But people on both sides of the talks said from the outset that the obstacles could be overcome with a complex contract that contained a slightly lower signing bonus but a hefty option bonus in its second year.
Condon was looking to top the seven-year contract that Palmer, also a quarterback, signed with the Cincinnati Bengals three days before they drafted him last year. That deal, negotiated by agent David Dunn, included a $10.01-million signing bonus and a $4.01-million roster bonus payable after 22 months. The seventh season in Palmer's contract is voided if he takes 35 percent of the Bengals' offensive snaps in any season, and is worth about $40 million in bonuses and salaries over six seasons; escalator clauses could increase that total to about $49 million. Palmer's contract paid him $11.08 million in its first season and is worth $18.25 million over its initial three seasons, a benchmark used by many agents. Palmer counted $2.5 million against Cincinnati's salary cap as a rookie. The Giants were trying to get Manning's rookie-year salary cap number closer to $2 million.
The Giants want Manning to compete for playing time this season, so they didn't want him to miss any significant portion of training camp. The club signed Warner after he was released by the St. Louis Rams in June.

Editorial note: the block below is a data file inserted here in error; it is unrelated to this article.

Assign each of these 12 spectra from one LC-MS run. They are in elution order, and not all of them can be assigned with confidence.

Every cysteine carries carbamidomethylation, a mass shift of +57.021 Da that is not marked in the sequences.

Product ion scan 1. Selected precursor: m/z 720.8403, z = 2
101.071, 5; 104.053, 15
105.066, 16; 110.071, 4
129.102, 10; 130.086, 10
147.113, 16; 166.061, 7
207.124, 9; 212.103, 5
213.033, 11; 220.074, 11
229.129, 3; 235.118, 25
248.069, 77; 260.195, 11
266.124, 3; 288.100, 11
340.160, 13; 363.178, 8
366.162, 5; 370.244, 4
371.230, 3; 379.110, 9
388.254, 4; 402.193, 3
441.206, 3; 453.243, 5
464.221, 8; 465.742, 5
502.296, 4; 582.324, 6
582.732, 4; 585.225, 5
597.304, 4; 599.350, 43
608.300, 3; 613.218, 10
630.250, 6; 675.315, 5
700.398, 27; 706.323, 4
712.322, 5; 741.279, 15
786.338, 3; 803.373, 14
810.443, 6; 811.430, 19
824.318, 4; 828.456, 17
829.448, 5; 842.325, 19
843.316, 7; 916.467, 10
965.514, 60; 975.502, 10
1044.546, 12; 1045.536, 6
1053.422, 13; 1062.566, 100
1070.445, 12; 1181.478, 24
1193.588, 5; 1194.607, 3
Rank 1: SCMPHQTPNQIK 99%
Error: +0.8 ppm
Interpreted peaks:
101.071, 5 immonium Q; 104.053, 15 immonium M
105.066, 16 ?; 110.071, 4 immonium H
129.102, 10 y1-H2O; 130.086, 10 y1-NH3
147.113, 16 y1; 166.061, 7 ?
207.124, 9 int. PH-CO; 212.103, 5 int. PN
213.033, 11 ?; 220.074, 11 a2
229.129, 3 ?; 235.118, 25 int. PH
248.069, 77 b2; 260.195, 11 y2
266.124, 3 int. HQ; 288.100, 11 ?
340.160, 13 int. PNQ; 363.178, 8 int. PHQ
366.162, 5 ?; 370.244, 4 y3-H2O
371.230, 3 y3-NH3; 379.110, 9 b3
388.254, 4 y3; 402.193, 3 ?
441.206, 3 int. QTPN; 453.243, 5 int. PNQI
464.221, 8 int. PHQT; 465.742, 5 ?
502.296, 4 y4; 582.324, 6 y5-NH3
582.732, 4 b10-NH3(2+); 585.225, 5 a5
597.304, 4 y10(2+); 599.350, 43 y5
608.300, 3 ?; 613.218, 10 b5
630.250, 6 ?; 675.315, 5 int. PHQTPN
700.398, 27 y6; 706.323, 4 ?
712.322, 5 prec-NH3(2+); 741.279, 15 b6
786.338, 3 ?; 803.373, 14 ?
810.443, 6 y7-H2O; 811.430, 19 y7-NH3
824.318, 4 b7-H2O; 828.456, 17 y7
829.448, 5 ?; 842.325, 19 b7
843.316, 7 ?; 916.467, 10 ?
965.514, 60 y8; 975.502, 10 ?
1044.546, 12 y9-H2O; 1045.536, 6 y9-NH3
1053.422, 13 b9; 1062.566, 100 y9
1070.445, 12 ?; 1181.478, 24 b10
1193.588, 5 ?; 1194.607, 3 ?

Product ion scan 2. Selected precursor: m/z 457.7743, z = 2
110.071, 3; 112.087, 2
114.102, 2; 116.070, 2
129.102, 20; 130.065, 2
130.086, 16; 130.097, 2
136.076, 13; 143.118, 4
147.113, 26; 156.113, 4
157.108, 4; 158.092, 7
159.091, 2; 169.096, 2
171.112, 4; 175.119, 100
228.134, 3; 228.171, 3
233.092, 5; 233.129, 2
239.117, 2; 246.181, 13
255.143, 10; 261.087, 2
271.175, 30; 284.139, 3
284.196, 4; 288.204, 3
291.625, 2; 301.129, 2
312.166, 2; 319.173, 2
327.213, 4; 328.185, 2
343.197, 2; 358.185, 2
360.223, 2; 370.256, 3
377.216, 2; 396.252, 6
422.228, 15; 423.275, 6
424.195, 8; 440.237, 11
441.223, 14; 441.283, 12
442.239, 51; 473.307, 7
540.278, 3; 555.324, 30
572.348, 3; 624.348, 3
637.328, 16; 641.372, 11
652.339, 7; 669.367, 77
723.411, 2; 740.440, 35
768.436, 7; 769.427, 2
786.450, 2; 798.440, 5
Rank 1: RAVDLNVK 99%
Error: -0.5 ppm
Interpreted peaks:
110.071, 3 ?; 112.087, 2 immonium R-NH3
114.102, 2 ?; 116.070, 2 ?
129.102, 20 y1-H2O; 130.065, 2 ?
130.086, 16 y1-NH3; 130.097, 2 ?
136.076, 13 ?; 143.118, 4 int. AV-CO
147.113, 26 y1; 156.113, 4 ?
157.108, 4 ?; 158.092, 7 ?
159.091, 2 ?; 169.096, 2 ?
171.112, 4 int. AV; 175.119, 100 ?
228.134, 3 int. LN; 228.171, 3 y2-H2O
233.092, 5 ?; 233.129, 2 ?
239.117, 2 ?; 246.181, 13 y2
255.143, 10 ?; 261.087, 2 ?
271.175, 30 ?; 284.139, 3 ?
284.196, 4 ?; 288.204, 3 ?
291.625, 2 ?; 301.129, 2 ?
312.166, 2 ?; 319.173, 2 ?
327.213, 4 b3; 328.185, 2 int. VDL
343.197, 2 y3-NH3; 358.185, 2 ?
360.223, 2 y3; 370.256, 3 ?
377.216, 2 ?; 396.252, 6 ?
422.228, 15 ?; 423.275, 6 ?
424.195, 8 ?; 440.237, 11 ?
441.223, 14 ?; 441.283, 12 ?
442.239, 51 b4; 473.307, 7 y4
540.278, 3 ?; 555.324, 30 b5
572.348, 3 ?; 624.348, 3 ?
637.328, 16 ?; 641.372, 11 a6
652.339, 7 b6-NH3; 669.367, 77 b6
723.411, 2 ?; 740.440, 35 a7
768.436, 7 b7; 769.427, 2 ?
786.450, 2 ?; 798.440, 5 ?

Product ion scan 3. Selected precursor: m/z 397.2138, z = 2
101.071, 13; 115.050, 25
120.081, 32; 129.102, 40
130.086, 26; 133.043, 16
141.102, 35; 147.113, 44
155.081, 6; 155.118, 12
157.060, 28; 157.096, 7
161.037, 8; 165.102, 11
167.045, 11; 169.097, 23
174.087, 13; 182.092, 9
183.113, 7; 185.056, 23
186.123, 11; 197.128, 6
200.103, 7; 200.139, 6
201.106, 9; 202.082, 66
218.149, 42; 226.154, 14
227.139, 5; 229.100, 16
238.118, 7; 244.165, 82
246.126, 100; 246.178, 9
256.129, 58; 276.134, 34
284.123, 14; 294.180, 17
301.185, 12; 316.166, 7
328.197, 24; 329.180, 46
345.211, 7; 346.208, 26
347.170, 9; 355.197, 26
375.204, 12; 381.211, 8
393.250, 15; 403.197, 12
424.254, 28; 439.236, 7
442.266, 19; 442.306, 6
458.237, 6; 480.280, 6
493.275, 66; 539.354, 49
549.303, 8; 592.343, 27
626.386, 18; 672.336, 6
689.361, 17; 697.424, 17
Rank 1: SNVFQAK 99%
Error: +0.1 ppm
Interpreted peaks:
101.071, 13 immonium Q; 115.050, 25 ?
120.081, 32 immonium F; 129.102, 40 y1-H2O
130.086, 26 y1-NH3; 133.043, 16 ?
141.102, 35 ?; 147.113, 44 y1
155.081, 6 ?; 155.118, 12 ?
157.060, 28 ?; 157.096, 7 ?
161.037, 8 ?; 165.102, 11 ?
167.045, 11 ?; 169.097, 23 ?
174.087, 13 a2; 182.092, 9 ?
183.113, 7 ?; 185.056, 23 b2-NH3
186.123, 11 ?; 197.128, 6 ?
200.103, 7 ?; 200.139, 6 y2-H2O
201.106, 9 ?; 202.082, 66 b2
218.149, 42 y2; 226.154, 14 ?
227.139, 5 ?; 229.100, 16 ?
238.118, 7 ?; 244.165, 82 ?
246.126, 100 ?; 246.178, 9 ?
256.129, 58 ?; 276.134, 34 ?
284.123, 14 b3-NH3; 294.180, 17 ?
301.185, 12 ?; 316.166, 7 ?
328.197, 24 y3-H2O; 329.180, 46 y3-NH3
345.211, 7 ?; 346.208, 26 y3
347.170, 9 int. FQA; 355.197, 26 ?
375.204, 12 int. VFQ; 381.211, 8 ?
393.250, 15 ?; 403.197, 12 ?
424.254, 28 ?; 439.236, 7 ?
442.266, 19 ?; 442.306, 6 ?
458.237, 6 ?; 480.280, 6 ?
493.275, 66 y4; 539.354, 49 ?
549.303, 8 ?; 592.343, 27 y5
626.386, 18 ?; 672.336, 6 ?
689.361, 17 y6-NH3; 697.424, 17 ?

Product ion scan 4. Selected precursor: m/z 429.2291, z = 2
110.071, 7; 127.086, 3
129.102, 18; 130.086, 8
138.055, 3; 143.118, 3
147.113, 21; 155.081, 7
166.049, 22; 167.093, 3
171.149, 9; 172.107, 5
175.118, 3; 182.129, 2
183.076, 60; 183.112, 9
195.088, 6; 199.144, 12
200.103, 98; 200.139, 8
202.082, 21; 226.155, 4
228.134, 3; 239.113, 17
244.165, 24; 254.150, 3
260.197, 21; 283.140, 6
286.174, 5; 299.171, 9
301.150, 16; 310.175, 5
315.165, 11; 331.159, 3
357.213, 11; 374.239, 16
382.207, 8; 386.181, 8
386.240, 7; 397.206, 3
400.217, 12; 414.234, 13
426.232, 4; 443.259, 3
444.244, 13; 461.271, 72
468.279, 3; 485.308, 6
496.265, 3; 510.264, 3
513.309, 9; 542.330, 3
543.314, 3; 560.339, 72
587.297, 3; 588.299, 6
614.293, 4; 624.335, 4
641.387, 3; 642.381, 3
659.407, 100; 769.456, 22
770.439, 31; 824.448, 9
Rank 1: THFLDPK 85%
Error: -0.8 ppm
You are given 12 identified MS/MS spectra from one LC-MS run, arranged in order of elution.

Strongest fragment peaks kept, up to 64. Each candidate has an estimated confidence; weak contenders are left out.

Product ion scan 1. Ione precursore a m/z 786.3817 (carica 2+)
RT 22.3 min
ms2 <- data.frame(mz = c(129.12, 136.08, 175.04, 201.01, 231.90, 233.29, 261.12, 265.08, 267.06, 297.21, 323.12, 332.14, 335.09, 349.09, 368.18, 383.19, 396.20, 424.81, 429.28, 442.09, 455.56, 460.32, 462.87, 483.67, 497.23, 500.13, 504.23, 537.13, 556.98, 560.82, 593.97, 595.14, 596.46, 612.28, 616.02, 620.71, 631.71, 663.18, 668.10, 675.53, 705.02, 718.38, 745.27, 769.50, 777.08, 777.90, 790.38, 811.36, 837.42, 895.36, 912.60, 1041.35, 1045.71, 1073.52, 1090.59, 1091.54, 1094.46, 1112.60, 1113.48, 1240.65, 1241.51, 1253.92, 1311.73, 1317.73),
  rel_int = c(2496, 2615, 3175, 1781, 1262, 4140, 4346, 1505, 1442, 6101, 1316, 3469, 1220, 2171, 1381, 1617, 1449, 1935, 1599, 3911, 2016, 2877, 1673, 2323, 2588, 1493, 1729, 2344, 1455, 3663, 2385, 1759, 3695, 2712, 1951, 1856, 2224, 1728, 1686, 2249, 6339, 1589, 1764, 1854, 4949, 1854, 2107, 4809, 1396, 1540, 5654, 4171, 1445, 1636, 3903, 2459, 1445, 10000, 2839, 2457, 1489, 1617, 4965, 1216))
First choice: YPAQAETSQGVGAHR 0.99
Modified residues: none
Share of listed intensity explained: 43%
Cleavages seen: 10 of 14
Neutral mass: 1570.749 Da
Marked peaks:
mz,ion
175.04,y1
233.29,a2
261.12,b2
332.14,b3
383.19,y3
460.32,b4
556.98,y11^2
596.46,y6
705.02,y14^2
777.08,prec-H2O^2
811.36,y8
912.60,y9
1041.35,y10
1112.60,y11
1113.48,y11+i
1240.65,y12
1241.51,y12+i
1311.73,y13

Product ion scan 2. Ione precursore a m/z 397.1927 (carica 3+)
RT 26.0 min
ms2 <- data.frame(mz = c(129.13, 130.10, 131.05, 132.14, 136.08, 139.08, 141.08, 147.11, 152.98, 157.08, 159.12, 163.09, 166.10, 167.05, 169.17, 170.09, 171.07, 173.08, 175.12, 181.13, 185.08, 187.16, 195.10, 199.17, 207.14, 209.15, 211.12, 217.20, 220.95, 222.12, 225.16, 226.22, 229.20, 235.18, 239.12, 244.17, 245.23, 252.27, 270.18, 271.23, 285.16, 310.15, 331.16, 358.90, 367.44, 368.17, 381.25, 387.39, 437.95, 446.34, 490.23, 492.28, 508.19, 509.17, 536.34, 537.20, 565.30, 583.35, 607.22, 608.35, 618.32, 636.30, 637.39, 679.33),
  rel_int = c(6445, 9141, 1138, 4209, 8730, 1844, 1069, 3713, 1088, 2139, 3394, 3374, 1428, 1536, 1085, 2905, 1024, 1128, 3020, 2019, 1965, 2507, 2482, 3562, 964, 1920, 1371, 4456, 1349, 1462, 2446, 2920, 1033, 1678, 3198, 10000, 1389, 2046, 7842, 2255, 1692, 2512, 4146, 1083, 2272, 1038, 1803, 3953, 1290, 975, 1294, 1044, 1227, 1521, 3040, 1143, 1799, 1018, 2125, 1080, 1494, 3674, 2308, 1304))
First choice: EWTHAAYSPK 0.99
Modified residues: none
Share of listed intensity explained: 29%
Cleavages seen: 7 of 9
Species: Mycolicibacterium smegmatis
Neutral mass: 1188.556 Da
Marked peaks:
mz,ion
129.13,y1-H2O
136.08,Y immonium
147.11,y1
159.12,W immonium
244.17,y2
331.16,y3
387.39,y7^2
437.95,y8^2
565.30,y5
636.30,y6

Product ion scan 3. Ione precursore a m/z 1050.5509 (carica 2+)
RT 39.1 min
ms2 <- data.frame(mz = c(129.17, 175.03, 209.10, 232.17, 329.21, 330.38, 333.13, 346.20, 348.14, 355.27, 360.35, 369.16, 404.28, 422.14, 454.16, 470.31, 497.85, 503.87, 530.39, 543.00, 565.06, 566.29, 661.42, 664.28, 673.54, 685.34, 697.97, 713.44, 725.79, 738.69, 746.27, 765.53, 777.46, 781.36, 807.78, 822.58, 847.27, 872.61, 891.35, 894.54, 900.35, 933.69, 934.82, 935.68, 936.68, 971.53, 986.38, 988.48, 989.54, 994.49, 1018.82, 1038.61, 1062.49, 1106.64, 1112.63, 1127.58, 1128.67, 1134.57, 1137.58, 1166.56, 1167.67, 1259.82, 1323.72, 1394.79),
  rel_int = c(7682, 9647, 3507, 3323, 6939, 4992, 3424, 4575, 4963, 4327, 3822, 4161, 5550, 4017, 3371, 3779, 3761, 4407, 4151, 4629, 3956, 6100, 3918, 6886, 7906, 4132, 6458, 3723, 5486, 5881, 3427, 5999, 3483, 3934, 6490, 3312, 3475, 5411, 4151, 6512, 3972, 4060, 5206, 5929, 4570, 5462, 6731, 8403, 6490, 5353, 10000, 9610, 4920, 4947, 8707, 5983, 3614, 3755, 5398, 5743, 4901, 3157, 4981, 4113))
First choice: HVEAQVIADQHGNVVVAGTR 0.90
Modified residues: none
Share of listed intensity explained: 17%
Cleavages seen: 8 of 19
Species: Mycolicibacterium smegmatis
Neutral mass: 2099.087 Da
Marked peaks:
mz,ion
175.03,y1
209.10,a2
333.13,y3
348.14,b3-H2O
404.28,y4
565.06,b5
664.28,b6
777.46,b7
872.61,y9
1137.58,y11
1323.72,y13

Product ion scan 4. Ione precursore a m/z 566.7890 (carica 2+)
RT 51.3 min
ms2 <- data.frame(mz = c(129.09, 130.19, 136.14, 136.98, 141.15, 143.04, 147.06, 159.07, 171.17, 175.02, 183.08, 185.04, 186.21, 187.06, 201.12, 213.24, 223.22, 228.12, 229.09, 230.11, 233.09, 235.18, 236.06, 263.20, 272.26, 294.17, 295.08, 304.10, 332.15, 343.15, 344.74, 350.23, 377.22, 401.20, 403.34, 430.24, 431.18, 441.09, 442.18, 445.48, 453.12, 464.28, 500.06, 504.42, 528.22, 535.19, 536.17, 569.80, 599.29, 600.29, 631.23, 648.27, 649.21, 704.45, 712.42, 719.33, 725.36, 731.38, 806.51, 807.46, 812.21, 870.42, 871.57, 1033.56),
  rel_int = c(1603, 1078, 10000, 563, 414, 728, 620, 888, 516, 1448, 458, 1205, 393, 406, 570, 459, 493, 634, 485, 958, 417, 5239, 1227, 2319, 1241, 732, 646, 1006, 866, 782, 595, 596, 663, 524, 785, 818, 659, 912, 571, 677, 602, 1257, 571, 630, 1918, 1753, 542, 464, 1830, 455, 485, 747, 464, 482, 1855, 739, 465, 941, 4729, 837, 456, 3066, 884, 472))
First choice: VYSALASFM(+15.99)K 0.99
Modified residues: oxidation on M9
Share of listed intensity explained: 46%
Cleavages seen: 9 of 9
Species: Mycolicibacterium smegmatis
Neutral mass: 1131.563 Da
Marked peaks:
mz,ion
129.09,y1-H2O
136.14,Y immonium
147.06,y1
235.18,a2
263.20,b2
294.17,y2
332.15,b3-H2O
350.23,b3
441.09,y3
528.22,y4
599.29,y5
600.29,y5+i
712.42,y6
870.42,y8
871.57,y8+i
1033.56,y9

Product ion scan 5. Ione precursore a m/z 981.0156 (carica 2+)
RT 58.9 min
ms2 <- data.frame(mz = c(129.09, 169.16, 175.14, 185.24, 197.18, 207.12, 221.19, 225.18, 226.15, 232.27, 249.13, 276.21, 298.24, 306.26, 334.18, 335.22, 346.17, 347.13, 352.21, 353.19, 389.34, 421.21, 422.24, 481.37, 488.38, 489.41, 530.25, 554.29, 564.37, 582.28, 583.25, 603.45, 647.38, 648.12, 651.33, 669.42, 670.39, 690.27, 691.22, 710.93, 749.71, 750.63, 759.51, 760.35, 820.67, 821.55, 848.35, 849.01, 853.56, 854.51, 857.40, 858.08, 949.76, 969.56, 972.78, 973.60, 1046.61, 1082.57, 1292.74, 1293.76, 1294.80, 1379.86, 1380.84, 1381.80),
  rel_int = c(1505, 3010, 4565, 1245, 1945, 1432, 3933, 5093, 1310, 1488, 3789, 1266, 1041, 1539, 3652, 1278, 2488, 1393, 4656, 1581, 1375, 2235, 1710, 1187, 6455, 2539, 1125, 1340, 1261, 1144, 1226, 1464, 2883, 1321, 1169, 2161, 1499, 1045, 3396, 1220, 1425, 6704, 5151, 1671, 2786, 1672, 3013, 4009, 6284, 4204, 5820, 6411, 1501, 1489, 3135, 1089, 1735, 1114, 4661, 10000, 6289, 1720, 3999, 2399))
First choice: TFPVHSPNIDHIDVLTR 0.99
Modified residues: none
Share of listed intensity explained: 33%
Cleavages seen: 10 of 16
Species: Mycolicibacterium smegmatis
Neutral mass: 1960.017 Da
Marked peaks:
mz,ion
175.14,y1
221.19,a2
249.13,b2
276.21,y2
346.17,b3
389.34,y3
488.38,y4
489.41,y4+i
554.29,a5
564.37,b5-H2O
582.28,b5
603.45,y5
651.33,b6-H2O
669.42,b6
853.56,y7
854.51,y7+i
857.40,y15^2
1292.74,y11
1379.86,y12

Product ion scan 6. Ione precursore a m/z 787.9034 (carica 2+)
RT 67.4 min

Tackle Robert Gallery, the second overall pick in the draft, this afternoon signed a seven-year contract with the Oakland Raiders that could be worth up to $60 million, with $18.5 million guaranteed. The Raiders and Gallery's agent, Rick Smith, had the basics of the deal in place Wednesday and completed the complex contract today. "We're excited to get him in on time," Smith said by telephone. "It was a great give-and-take in the negotiation. Both sides were motivated to get it done. To be a Pro Bowl left tackle in this league, you have to get to camp on time."
The Chicago Bears expect to know more today about the severity of the hamstring injury suffered by middle linebacker Brian Urlacher on Wednesday, midway through Lovie Smith's first practice as coach. Urlacher is scheduled to undergo an MRI exam today and Smith told reporters that he was prepared to be without Urlacher for several weeks.